But much more important than all of these other features of the year 1980 has been the decline in Soviet stature and influence in the world.

In one sense President Carter in Washington "overreacted" to the Afghan invasion. He treated it as though it meant a final end to a phase of history called "detente." It did not end detente entirely. West Europeans, particularly West Germans, have too much at stake in detente to let it go overboard over an event in Asia, not in Europe. And while Washington shut off the flow of high-technology items, and much grain, to the Soviets, it did not break off diplomatic contact or close the door on a possible resumption of detente.

Detente could still be revived some day, provided that the Soviets do not follow up the invasion of Afghanistan with something else as brutal and closer to Europe.

We must presume from the known evidence that they came to the verge of such a deed during December. They ringed Poland with about 60 divisions of their own and with satellite forces. They may still move many of those divisions into Poland either overtly and massively, as in Hungary and Czechoslovakia, or partially under the guise of Warsaw Pact maneuvers -- leaving major cities untouched, but in obvious control of the countryside.

If they do, the NATO allies have already made their decision to apply important sanctions. The European Community has agreed that it will break off trade with the Soviets and with such other Warsaw Pact countries as might join in the military movement into Poland. The effect will be a further strengthening of NATO ties, further anxiety about Moscow and its behavior throughout the third world, and a trend around the world to pull away from Moscow.

But whether or not the russians do take further military action against dissent in Poland, the essential fact exposed by the Polish crisis is that the Polish nation would, if it could, resign from the Warsaw Pact, get rid of its communist government, and rejoin the Western community of nations. Poland wants out just as much as do the East Germans, the Hungarians, the Czechs, and the Romanians.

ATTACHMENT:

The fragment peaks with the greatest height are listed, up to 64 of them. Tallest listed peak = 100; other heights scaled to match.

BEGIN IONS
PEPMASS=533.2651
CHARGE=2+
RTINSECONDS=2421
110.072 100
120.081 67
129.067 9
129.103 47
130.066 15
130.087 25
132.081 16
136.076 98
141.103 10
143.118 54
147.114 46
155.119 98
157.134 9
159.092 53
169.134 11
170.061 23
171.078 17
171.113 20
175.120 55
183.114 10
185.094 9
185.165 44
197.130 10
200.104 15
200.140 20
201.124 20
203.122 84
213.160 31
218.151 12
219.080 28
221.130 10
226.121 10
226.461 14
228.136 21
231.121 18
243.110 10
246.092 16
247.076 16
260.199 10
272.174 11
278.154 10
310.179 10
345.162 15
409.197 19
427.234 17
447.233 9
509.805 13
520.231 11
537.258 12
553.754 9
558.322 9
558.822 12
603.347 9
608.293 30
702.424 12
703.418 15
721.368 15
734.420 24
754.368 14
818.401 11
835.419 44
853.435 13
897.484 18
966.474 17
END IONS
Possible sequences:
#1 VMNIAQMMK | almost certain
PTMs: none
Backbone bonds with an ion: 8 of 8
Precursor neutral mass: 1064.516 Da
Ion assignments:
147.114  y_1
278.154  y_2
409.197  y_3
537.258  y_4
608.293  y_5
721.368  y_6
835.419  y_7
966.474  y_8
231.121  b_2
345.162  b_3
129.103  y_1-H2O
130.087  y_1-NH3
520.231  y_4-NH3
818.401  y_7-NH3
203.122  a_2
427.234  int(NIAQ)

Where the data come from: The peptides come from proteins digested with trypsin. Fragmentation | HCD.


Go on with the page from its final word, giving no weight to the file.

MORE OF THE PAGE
What true and willing friends does Moscow have today on whose loyalty the Kremlin could count in a pinch?

Bulgaria is about the only one, and even the Bulgarian government has of late been seeking to open more cultural and economic relations with the West. Cuba and Vietnam are loyal, so long as their subsidies continue. But the subsidies mount and the cost must by now be a serious burden on the Soviet economy.

There are still Soviet military missions in Angola, Mozambique, Ethiopia, and South Yemen. But all four are showing signs of wanting independence of action. Moscow's only new recruit during the year was Syria, whose government is in deep trouble at home and among its Arab neighbors. That government committed an act of desperation in signing a friendship treaty with Moscow.

There was a time when Western experts on the Soviet Union used to speculate whether some day Moscow might convert its empire held together by force into a commonwealth of nations tied together by common interest and trade. The military invasion of Afghanistan at the beginning of 1980 and the crisis over Poland at the year's end proved that the men of the Kremlin have no concept of anything other than an empire tied together by force.

The time for such empires is running out. 1980 raised a question: Was Soviet historian Andrei Amalrik correct when he predicted the break up of the Soviet Empire -- in 1984?

The events of 1980 made that possibility seem more realistic than the experts had previously conceded.

of stories this month > Get unlimited stories
You've read  of  free articles. Subscribe to continue.

Unlimited digital access $11/month.

Get unlimited Monitor journalism.